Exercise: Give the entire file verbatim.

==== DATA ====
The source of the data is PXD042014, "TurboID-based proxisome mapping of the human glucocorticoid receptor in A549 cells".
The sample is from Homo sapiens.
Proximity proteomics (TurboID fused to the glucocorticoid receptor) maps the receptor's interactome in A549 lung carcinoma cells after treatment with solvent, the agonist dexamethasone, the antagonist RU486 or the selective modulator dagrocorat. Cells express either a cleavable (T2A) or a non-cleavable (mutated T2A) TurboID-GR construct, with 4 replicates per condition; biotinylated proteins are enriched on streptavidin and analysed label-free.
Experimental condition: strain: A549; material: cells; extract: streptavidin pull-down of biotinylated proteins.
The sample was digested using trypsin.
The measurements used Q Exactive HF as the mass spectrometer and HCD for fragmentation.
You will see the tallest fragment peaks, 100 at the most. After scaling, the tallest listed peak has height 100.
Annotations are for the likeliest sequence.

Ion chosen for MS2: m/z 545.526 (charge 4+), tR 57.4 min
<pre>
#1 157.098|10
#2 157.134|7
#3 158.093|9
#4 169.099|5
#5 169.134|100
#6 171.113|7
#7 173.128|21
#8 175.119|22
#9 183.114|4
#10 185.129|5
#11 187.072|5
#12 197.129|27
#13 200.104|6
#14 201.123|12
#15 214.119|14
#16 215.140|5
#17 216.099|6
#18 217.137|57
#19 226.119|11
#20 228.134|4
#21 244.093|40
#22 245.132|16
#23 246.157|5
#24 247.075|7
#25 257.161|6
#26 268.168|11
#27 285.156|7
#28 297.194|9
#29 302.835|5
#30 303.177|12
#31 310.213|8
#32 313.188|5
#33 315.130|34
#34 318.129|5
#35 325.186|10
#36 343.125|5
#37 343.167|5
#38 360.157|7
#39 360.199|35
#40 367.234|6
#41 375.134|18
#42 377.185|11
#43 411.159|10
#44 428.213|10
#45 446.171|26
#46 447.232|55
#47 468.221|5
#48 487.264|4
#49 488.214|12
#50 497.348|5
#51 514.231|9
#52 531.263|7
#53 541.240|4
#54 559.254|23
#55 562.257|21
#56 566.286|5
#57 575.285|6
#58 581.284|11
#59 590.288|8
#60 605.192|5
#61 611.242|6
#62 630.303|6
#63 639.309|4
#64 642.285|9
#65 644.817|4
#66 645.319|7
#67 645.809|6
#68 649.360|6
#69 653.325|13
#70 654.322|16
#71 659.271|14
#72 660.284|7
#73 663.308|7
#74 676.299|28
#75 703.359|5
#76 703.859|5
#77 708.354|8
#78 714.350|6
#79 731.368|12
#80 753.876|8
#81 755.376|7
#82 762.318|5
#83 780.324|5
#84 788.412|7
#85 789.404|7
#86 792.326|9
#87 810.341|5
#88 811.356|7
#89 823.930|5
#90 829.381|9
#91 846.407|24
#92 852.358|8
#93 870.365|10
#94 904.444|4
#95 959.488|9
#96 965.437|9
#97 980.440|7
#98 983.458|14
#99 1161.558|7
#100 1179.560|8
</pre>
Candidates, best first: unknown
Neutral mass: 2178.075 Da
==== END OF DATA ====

The source of the data is PXD042014, "TurboID-based proxisome mapping of the human glucocorticoid receptor in A549 cells".
The sample is from Homo sapiens.
Proximity proteomics (TurboID fused to the glucocorticoid receptor) maps the receptor's interactome in A549 lung carcinoma cells after treatment with solvent, the agonist dexamethasone, the antagonist RU486 or the selective modulator dagrocorat. Cells express either a cleavable (T2A) or a non-cleavable (mutated T2A) TurboID-GR construct, with 4 replicates per condition; biotinylated proteins are enriched on streptavidin and analysed label-free.
Experimental condition: strain: A549; material: cells; extract: streptavidin pull-down of biotinylated proteins.
The sample was digested using trypsin.
The measurements used Q Exactive HF as the mass spectrometer and HCD for fragmentation.
You will see the tallest fragment peaks, 100 at the most. After scaling, the tallest listed peak has height 100.
Annotations are for the likeliest sequence.

Ion chosen for MS2: m/z 545.526 (charge 4+), tR 57.4 min
<pre>
#1 157.098|10
#2 157.134|7
#3 158.093|9
#4 169.099|5
#5 169.134|100
#6 171.113|7
#7 173.128|21
#8 175.119|22
#9 183.114|4
#10 185.129|5
#11 187.072|5
#12 197.129|27
#13 200.104|6
#14 201.123|12
#15 214.119|14
#16 215.140|5
#17 216.099|6
#18 217.137|57
#19 226.119|11
#20 228.134|4
#21 244.093|40
#22 245.132|16
#23 246.157|5
#24 247.075|7
#25 257.161|6
#26 268.168|11
#27 285.156|7
#28 297.194|9
#29 302.835|5
#30 303.177|12
#31 310.213|8
#32 313.188|5
#33 315.130|34
#34 318.129|5
#35 325.186|10
#36 343.125|5
#37 343.167|5
#38 360.157|7
#39 360.199|35
#40 367.234|6
#41 375.134|18
#42 377.185|11
#43 411.159|10
#44 428.213|10
#45 446.171|26
#46 447.232|55
#47 468.221|5
#48 487.264|4
#49 488.214|12
#50 497.348|5
#51 514.231|9
#52 531.263|7
#53 541.240|4
#54 559.254|23
#55 562.257|21
#56 566.286|5
#57 575.285|6
#58 581.284|11
#59 590.288|8
#60 605.192|5
#61 611.242|6
#62 630.303|6
#63 639.309|4
#64 642.285|9
#65 644.817|4
#66 645.319|7
#67 645.809|6
#68 649.360|6
#69 653.325|13
#70 654.322|16
#71 659.271|14
#72 660.284|7
#73 663.308|7
#74 676.299|28
#75 703.359|5
#76 703.859|5
#77 708.354|8
#78 714.350|6
#79 731.368|12
#80 753.876|8
#81 755.376|7
#82 762.318|5
#83 780.324|5
#84 788.412|7
#85 789.404|7
#86 792.326|9
#87 810.341|5
#88 811.356|7
#89 823.930|5
#90 829.381|9
#91 846.407|24
#92 852.358|8
#93 870.365|10
#94 904.444|4
#95 959.488|9
#96 965.437|9
#97 980.440|7
#98 983.458|14
#99 1161.558|7
#100 1179.560|8
</pre>
Candidates, best first: unknown
Neutral mass: 2178.075 Da